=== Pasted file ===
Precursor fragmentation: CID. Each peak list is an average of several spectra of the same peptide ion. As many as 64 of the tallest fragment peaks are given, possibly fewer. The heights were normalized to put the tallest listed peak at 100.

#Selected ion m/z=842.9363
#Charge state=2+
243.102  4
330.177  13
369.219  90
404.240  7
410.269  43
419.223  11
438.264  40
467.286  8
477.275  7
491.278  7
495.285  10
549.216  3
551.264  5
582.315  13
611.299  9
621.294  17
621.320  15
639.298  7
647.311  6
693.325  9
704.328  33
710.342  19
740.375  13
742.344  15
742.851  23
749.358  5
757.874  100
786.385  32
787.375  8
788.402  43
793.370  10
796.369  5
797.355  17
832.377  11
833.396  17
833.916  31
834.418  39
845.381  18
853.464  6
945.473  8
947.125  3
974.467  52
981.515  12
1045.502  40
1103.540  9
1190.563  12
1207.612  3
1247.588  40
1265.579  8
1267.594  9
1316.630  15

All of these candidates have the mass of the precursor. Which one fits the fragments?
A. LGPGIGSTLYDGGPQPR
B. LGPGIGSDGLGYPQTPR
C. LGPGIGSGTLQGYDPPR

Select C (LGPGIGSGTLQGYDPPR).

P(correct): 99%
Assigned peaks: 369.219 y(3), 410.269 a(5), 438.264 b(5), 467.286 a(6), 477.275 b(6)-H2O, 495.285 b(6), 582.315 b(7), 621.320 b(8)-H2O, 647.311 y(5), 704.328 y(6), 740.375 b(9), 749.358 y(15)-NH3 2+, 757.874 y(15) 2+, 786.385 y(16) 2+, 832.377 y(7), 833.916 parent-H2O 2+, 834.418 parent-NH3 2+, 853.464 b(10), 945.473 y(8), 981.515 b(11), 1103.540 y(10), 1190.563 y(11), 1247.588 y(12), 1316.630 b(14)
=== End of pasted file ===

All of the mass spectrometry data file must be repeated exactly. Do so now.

Precursor fragmentation: CID. Each peak list is an average of several spectra of the same peptide ion. As many as 64 of the tallest fragment peaks are given, possibly fewer. The heights were normalized to put the tallest listed peak at 100.

#Selected ion m/z=842.9363
#Charge state=2+
243.102  4
330.177  13
369.219  90
404.240  7
410.269  43
419.223  11
438.264  40
467.286  8
477.275  7
491.278  7
495.285  10
549.216  3
551.264  5
582.315  13
611.299  9
621.294  17
621.320  15
639.298  7
647.311  6
693.325  9
704.328  33
710.342  19
740.375  13
742.344  15
742.851  23
749.358  5
757.874  100
786.385  32
787.375  8
788.402  43
793.370  10
796.369  5
797.355  17
832.377  11
833.396  17
833.916  31
834.418  39
845.381  18
853.464  6
945.473  8
947.125  3
974.467  52
981.515  12
1045.502  40
1103.540  9
1190.563  12
1207.612  3
1247.588  40
1265.579  8
1267.594  9
1316.630  15

All of these candidates have the mass of the precursor. Which one fits the fragments?
A. LGPGIGSTLYDGGPQPR
B. LGPGIGSDGLGYPQTPR
C. LGPGIGSGTLQGYDPPR

Select C (LGPGIGSGTLQGYDPPR).

P(correct): 99%
Assigned peaks: 369.219 y(3), 410.269 a(5), 438.264 b(5), 467.286 a(6), 477.275 b(6)-H2O, 495.285 b(6), 582.315 b(7), 621.320 b(8)-H2O, 647.311 y(5), 704.328 y(6), 740.375 b(9), 749.358 y(15)-NH3 2+, 757.874 y(15) 2+, 786.385 y(16) 2+, 832.377 y(7), 833.916 parent-H2O 2+, 834.418 parent-NH3 2+, 853.464 b(10), 945.473 y(8), 981.515 b(11), 1103.540 y(10), 1190.563 y(11), 1247.588 y(12), 1316.630 b(14)